US Government: Secure Software Supply Chain Best Practices

SecureSupply Chain Best Practices
In response to recent cyberattacks, such as those that compromised SolarWinds and its customers, and exploits that take advantage of vulnerabilities such as Log4j, the White House released an Executive Order on Improving the Nation’s Cybersecurity (EO 14028). One of the deliverables from the EO is a compendium of suggested practices for developers, suppliers, and customers, which will be released as three separate documents.

The initial document is focused on helping software developers understand the US government’s requirements for secure software development. The result is a set of best practices designed to help developers secure their software supply chain in a tractable manner despite the complexity of the issue. 

The problem lies in the fact that the breadth and depth of the software supply chain affords multiple points of entry for malicious actors who are always looking for the weakest link in the chain to exploit: 

  • Breadth – most organizations work with more than one open source language, and import their code from more than one public repository. Because there are no industry-wide standards in place today, each language and repository must be treated uniquely. 
  • Depth – There is a large set of best-practice security and integrity controls you could implement in order to analyze the open source components you import. How far you go down this rabbit hole is largely dependent on your appetite for risk, but also your time and resources, as well.
  • Change – no supply chain is ever set in stone. Open source authors change, and the packages they produce are constantly updated, become vulnerable, and get patched. Languages go EOL, repositories move, trusted vendors change, etc. Keeping up with it all will, once again, demand time and resources.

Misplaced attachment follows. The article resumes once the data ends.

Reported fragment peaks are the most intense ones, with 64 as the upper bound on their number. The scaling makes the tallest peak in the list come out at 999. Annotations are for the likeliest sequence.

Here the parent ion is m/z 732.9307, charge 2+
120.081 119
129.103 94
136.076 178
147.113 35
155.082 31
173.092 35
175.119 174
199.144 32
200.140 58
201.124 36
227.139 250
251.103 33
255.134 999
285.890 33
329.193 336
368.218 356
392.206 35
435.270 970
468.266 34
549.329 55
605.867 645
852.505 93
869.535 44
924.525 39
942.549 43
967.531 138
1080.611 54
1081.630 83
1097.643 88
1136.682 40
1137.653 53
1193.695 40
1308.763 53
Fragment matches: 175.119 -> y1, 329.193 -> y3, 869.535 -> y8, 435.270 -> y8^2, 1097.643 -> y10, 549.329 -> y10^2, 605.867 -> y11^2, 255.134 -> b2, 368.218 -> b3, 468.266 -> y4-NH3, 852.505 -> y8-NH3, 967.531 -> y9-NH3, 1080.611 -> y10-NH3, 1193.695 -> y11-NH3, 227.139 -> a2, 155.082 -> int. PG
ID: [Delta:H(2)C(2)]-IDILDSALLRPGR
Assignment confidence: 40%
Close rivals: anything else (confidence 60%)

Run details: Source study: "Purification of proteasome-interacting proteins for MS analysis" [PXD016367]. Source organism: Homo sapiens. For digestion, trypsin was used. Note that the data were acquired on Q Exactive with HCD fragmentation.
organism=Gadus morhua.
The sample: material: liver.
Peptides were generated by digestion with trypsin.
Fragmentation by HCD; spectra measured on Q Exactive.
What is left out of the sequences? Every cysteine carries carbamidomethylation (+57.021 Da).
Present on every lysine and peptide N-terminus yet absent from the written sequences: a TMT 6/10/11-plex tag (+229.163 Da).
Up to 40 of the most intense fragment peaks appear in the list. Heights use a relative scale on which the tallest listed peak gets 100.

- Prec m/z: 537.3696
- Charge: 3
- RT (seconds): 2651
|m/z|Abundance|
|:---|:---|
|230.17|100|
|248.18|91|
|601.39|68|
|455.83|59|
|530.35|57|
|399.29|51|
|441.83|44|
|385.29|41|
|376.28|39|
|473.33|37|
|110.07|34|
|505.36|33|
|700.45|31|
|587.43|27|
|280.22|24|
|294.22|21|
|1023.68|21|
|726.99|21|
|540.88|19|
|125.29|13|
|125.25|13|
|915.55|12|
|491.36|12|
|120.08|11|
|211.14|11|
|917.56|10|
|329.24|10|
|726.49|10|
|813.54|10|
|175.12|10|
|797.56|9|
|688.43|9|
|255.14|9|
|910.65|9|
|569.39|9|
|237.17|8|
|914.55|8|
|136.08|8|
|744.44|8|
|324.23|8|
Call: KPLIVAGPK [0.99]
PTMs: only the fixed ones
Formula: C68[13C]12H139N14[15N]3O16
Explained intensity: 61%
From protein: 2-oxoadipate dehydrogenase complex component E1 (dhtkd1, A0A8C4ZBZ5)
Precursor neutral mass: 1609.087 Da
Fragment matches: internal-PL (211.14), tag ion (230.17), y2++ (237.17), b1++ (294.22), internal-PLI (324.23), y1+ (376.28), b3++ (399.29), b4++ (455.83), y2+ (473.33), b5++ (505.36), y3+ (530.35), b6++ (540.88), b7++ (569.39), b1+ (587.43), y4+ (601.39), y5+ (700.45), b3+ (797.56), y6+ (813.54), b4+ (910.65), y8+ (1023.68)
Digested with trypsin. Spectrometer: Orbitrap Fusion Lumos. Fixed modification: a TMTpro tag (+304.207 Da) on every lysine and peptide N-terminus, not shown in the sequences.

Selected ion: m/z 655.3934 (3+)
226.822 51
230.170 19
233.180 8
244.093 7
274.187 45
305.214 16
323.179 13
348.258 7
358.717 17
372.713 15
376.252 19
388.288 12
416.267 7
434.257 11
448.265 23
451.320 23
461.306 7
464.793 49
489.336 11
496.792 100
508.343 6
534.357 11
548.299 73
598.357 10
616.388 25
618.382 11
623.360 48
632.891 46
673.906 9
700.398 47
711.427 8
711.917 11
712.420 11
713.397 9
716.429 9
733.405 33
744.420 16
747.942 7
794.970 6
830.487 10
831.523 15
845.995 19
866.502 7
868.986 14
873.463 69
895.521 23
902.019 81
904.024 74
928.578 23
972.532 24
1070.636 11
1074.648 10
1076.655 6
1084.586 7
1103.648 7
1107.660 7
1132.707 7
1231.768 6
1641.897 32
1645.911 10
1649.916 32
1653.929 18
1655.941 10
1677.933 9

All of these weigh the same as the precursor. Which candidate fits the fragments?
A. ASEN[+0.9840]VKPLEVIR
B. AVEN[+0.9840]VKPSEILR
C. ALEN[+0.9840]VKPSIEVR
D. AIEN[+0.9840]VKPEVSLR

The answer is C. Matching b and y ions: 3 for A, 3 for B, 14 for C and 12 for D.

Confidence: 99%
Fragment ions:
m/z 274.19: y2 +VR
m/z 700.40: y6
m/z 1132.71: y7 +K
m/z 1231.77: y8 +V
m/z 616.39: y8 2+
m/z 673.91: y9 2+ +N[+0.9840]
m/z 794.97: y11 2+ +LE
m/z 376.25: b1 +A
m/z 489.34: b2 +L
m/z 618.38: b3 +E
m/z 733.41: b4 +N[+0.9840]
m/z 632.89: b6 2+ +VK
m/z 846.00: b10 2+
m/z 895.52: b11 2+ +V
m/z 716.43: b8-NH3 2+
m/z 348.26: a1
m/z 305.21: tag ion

In addition, complying with US government regulations also means generating software attestations and Software Bills Of Materials (SBOMs) as part of your development process, as well as speeding up vulnerability remediation. 

All of these requirements, and suggestions of how to implement them, can be found in the recently published “Securing the Software Supply Chain: Recommended Practices for Developers,” which can help you understand what you need to do in order to continue selling to US Government departments and agencies starting in 2023. Let’s dig in.

The Secure Software Development LifeCycle

The security risk posed by the software supply chain has been growing by 742% on average over the past 3 years, primarily due to bad actors creating open source software exploits. While bad actors still continue to exploit known, unpatched vulnerabilities, they are increasingly targeting the software supply chain by proactively injecting malicious code into third party components that are then legitimately distributed downstream through the software industry.

To combat this emerging threat, the US government has proposed a number of best practices for software developers to follow in order to better service their suppliers (i.e., resellers) and customers (i.e., departments and agencies) within the US government:

Secure Development Process

Secure Software Development Process

The result is a Secure Software Development LifeCycle (Secure SDLC) that addresses the following areas of concern:

  • Architecture & Design Review – developers, suppliers and customers must work together to define the software requirements up front, as well as the completed artifacts output that are to be collected for verification and validation using software attestations. Attestations can be used to validate the secure principles and guidelines used to create the developer’s software.
  • Software Threat Modeling – threats exist at every stage of the SDLC, including during the import of third-party code, the build systems used to create software artifacts, and the mechanisms whereby software, updates and patches are delivered. Security architects should develop threat models for all critical components and systems in the build pipeline and review them on a regular basis.
  • Coding Standards – standard coding best practices apply, including allowing only code that has been peer-reviewed by at least two developers to be checked into a code repository that supports Multi-Factor Authentication (MFA). Multiple code branches should be used, such as development, test and production, with appropriate criteria enforced when moving code between each branch.
  • Secure Library Checks – incorporate only third-party/open source libraries that have been vetted by your organization. Ensure the use of dedicated systems to download, scan, and perform recurring checks of third-party/open source libraries for new versions, updates, and known/newly reported vulnerabilities.